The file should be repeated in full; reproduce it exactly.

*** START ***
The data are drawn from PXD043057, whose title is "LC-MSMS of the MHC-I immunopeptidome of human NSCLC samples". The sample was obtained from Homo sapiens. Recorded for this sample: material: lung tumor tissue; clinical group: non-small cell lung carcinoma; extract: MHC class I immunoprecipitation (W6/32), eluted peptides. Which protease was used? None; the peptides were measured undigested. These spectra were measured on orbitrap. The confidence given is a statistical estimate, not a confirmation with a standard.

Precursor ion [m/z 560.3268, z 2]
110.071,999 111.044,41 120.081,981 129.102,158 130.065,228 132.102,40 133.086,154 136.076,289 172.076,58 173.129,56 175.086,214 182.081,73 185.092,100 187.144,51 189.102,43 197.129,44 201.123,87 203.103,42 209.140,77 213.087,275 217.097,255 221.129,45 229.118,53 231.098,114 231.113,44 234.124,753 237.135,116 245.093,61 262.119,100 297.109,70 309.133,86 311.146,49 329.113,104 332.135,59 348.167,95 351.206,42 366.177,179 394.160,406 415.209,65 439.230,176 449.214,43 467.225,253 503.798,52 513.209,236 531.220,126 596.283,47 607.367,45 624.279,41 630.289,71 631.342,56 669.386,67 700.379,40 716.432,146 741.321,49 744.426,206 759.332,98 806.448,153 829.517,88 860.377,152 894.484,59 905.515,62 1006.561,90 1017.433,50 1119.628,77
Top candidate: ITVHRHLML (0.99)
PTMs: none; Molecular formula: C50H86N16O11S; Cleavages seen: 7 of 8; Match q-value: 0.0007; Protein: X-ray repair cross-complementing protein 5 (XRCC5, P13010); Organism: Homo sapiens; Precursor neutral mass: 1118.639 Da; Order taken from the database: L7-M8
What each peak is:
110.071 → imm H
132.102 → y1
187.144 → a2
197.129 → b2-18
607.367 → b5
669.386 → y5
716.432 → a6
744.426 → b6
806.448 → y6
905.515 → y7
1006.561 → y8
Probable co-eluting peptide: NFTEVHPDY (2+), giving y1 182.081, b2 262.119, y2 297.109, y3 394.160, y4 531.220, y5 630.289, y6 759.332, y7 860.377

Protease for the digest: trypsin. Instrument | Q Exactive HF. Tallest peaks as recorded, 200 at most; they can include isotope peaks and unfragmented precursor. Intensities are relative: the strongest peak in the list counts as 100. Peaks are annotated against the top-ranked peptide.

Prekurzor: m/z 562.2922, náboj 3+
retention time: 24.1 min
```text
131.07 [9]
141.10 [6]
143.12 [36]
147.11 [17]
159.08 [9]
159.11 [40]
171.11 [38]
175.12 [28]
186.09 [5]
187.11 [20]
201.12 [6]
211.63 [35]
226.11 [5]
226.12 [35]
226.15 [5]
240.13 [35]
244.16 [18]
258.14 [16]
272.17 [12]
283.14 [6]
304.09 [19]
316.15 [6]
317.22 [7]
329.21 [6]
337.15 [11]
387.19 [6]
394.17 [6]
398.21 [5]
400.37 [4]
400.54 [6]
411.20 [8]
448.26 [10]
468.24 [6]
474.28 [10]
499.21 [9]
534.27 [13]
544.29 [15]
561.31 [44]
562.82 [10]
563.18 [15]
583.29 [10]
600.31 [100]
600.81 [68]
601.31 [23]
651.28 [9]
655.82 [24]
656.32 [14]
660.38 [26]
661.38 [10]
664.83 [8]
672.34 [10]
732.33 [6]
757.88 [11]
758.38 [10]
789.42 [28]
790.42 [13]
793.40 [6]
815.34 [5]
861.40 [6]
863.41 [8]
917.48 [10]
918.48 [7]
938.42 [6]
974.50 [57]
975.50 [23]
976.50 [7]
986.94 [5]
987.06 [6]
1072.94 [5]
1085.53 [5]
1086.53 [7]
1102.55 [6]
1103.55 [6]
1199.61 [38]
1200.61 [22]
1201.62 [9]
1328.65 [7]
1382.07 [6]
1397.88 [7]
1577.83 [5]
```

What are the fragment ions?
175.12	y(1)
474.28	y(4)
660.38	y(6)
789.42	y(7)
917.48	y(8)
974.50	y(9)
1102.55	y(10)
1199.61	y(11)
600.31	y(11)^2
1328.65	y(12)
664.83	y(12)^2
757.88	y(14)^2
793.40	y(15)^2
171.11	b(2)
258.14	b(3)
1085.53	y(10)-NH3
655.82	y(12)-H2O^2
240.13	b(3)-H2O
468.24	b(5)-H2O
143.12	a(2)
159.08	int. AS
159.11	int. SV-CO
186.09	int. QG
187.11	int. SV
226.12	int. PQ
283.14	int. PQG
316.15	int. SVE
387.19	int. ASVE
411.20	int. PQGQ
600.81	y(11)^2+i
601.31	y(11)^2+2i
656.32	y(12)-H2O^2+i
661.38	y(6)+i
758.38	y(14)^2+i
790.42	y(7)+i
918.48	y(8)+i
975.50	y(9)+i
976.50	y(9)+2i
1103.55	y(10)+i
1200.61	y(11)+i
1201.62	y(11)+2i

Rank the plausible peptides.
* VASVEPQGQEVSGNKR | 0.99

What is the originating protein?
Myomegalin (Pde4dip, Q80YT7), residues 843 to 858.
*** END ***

The data are drawn from PXD043057, whose title is "LC-MSMS of the MHC-I immunopeptidome of human NSCLC samples". The sample was obtained from Homo sapiens. Recorded for this sample: material: lung tumor tissue; clinical group: non-small cell lung carcinoma; extract: MHC class I immunoprecipitation (W6/32), eluted peptides. Which protease was used? None; the peptides were measured undigested. These spectra were measured on orbitrap. The confidence given is a statistical estimate, not a confirmation with a standard.

Precursor ion [m/z 560.3268, z 2]
110.071,999 111.044,41 120.081,981 129.102,158 130.065,228 132.102,40 133.086,154 136.076,289 172.076,58 173.129,56 175.086,214 182.081,73 185.092,100 187.144,51 189.102,43 197.129,44 201.123,87 203.103,42 209.140,77 213.087,275 217.097,255 221.129,45 229.118,53 231.098,114 231.113,44 234.124,753 237.135,116 245.093,61 262.119,100 297.109,70 309.133,86 311.146,49 329.113,104 332.135,59 348.167,95 351.206,42 366.177,179 394.160,406 415.209,65 439.230,176 449.214,43 467.225,253 503.798,52 513.209,236 531.220,126 596.283,47 607.367,45 624.279,41 630.289,71 631.342,56 669.386,67 700.379,40 716.432,146 741.321,49 744.426,206 759.332,98 806.448,153 829.517,88 860.377,152 894.484,59 905.515,62 1006.561,90 1017.433,50 1119.628,77
Top candidate: ITVHRHLML (0.99)
PTMs: none; Molecular formula: C50H86N16O11S; Cleavages seen: 7 of 8; Match q-value: 0.0007; Protein: X-ray repair cross-complementing protein 5 (XRCC5, P13010); Organism: Homo sapiens; Precursor neutral mass: 1118.639 Da; Order taken from the database: L7-M8
What each peak is:
110.071 → imm H
132.102 → y1
187.144 → a2
197.129 → b2-18
607.367 → b5
669.386 → y5
716.432 → a6
744.426 → b6
806.448 → y6
905.515 → y7
1006.561 → y8
Probable co-eluting peptide: NFTEVHPDY (2+), giving y1 182.081, b2 262.119, y2 297.109, y3 394.160, y4 531.220, y5 630.289, y6 759.332, y7 860.377

Protease for the digest: trypsin. Instrument | Q Exactive HF. Tallest peaks as recorded, 200 at most; they can include isotope peaks and unfragmented precursor. Intensities are relative: the strongest peak in the list counts as 100. Peaks are annotated against the top-ranked peptide.

Prekurzor: m/z 562.2922, náboj 3+
retention time: 24.1 min
```text
131.07 [9]
141.10 [6]
143.12 [36]
147.11 [17]
159.08 [9]
159.11 [40]
171.11 [38]
175.12 [28]
186.09 [5]
187.11 [20]
201.12 [6]
211.63 [35]
226.11 [5]
226.12 [35]
226.15 [5]
240.13 [35]
244.16 [18]
258.14 [16]
272.17 [12]
283.14 [6]
304.09 [19]
316.15 [6]
317.22 [7]
329.21 [6]
337.15 [11]
387.19 [6]
394.17 [6]
398.21 [5]
400.37 [4]
400.54 [6]
411.20 [8]
448.26 [10]
468.24 [6]
474.28 [10]
499.21 [9]
534.27 [13]
544.29 [15]
561.31 [44]
562.82 [10]
563.18 [15]
583.29 [10]
600.31 [100]
600.81 [68]
601.31 [23]
651.28 [9]
655.82 [24]
656.32 [14]
660.38 [26]
661.38 [10]
664.83 [8]
672.34 [10]
732.33 [6]
757.88 [11]
758.38 [10]
789.42 [28]
790.42 [13]
793.40 [6]
815.34 [5]
861.40 [6]
863.41 [8]
917.48 [10]
918.48 [7]
938.42 [6]
974.50 [57]
975.50 [23]
976.50 [7]
986.94 [5]
987.06 [6]
1072.94 [5]
1085.53 [5]
1086.53 [7]
1102.55 [6]
1103.55 [6]
1199.61 [38]
1200.61 [22]
1201.62 [9]
1328.65 [7]
1382.07 [6]
1397.88 [7]
1577.83 [5]
```

What are the fragment ions?
175.12	y(1)
474.28	y(4)
660.38	y(6)
789.42	y(7)
917.48	y(8)
974.50	y(9)
1102.55	y(10)
1199.61	y(11)
600.31	y(11)^2
1328.65	y(12)
664.83	y(12)^2
757.88	y(14)^2
793.40	y(15)^2
171.11	b(2)
258.14	b(3)
1085.53	y(10)-NH3
655.82	y(12)-H2O^2
240.13	b(3)-H2O
468.24	b(5)-H2O
143.12	a(2)
159.08	int. AS
159.11	int. SV-CO
186.09	int. QG
187.11	int. SV
226.12	int. PQ
283.14	int. PQG
316.15	int. SVE
387.19	int. ASVE
411.20	int. PQGQ
600.81	y(11)^2+i
601.31	y(11)^2+2i
656.32	y(12)-H2O^2+i
661.38	y(6)+i
758.38	y(14)^2+i
790.42	y(7)+i
918.48	y(8)+i
975.50	y(9)+i
976.50	y(9)+2i
1103.55	y(10)+i
1200.61	y(11)+i
1201.62	y(11)+2i

Rank the plausible peptides.
* VASVEPQGQEVSGNKR | 0.99

What is the originating protein?
Myomegalin (Pde4dip, Q80YT7), residues 843 to 858.